Friday January 31
A few more hours and then the UK is no longer part of the EU. Many people in the UK are celebrating. But not all: some are deeply saddened that they are leaving the EU. I can’t help but wonder: is this a collective trauma and if so who are part of the collective? All Europeans and all British people? I recall talking with two friends who both live in England when the Brexit discussion first started. One wanted to stay part of the EU and one wanted to leave. And I asked them why they felt the way they felt. Both reasons were both intellectual and not so intellectual. Where things got really interesting is when I asked them: where do you feel like you belong, do you feel like you belong to Europe or Great Britain or England or…? The one who wanted no Brexit felt like they belong in Europe. The one who wanted Brexit couldn’t sense where she belonged: no one had ever asked her that question, so she couldn’t say Britain or England or anything else. Belonging and identity are so closely knit. As I was listening to her I touched upon my own sense of belonging that is not always clear, and gets challenged by people who can’t identify where I belong by looking at me.
In the afternoon I found myself facilitating a constellation in a place I’ve never been before and with people I’ve never worked with. I don’t know why I was invited that afternoon: this wasn’t my regular practice group and the only person I knew, was the person who invited me to this practice group. The entire afternoon was strange from the get go. During a check in I tried to figure out what the rules of the group were by asking questions and we ended up in a discussion about who belonged and who didn’t. At some point someone said they felt like I belonged and they didn’t and I was in shock over that. He had been part of this group once before, I hadn’t. Why he felt like I belonged more than he did was never expressed. When I said that I was fascinated about trauma and felt that I somehow had to say it out loud in the group, someone spontaneously got up. Before we knew it we were in a constellation without a facilitator.
When the client came in, the person who invited me to the afternoon restated that it was his client, but that he was too involved to practice constellation work with this client. The client said that he had an authority issue with the directors he works with at his employer. He hates anyone who abuses their power. He calls them Nazis. Somehow the client ended up picking me as their facilitator and so we started. In the constellation work with him the victims ended up in the constellation. There it was. Trauma that was passed on. But there was not much space to work with the perpetrator energy in the constellation, other than in the very beginning of the work, where the directors were in. We ended up going back two generations in the client’s family system. At some point the victims were “done” and left the constellation.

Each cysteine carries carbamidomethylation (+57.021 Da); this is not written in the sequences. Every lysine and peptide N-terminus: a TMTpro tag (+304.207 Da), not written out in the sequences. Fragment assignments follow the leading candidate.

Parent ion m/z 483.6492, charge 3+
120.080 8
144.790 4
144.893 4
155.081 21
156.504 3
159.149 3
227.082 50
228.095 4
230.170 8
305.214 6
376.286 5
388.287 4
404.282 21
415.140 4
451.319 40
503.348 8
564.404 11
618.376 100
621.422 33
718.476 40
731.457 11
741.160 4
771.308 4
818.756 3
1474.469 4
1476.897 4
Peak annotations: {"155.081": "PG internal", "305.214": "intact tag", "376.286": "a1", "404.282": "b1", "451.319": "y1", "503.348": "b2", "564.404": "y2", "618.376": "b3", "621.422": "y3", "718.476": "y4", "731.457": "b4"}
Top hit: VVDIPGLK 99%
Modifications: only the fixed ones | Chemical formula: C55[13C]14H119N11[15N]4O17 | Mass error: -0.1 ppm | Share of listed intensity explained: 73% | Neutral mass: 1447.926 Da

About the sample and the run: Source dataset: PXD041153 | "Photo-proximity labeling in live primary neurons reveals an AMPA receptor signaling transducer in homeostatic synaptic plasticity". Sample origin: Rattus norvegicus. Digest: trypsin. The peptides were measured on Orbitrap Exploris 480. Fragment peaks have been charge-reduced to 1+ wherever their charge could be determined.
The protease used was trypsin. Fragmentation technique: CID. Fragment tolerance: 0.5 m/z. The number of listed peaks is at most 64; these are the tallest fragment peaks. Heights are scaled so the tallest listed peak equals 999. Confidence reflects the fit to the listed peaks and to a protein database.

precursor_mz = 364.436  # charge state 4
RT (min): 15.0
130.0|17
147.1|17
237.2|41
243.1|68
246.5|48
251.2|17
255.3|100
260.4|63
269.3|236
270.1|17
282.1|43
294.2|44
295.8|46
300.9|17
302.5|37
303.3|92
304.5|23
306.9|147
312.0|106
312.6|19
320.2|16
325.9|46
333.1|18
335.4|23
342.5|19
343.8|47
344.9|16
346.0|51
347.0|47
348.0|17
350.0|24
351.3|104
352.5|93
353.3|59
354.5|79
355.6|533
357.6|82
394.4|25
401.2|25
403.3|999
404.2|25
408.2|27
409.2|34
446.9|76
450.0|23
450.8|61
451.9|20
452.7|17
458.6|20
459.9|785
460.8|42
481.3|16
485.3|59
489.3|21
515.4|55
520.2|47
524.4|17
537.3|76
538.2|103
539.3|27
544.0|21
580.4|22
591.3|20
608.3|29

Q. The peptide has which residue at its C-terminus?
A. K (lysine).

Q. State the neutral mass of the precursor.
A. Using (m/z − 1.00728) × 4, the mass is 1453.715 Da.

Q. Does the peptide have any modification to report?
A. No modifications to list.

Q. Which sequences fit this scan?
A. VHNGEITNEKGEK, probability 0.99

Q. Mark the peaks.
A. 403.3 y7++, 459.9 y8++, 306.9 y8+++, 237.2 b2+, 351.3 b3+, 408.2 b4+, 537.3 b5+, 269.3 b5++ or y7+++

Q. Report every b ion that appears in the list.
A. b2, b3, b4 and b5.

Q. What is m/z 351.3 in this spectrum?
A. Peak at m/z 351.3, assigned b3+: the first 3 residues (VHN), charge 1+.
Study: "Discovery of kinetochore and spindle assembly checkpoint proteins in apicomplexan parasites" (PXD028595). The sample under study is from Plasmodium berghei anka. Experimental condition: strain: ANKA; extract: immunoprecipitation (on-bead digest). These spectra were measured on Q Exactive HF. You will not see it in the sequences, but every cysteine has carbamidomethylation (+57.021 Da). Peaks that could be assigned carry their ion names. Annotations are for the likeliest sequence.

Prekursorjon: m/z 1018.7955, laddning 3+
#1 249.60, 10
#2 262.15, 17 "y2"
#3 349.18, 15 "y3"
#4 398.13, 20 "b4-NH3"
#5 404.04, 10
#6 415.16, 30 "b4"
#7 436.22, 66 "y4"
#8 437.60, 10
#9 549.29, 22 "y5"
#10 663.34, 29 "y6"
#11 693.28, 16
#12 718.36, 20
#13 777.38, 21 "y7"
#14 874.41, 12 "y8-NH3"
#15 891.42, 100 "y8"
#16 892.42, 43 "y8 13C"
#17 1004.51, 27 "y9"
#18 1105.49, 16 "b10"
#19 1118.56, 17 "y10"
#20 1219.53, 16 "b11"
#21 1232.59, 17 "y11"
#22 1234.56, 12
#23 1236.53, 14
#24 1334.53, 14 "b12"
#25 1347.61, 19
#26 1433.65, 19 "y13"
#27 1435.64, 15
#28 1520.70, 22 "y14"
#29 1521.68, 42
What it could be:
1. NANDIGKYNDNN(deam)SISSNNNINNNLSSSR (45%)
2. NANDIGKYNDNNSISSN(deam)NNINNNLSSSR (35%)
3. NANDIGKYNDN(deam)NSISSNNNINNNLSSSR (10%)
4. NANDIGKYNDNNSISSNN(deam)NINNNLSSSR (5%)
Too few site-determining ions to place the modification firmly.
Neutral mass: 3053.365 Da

And I wonder if that is the same as what I felt earlier. How much are we really willing and able to look the perpetrator in ourselves and in our systems in the eye? How can we understand trauma if we look at it from only one side? And what do I want to do with this in the systemic realm now that I know what I know more consciously?
Sunday February 2
I’ve only scratched the surface of the big T word. There must be loads. But I’m not running away from it. Because it is part of my life, the clients and organizations I work with and society we all live in.
The candles are gone: they are all burned up. Not me: I’m all fired up about this!
Aftermath: March 4
This week I received a message from a former client at Philips. He wanted to share that he is retiring soon. And that one of the first things he will do, is visit Surinam. The reason for this is knowing me from being my client all those years and his recent visit to the exhibition at De Nieuwe Kerk in Amsterdam. I will call him soon and ask him what exactly moved in him to go there. And I hope he realizes, the trauma is in Surinam but also here in the Netherlands.
I wish I could go again, but the exhibition is now closed. I read that Amsterdam is planning to open a slavery museum (see here), but who and what will be included and excluded in the museum story about the role of the Dutch in slavery seems to be already dominated by one part of it. As I read another article I see how, in different shapes and forms, trauma is passed on. Again.
If there are any speakers, books, courses, videos or other great things about systemic trauma that you’d recommend, let me know.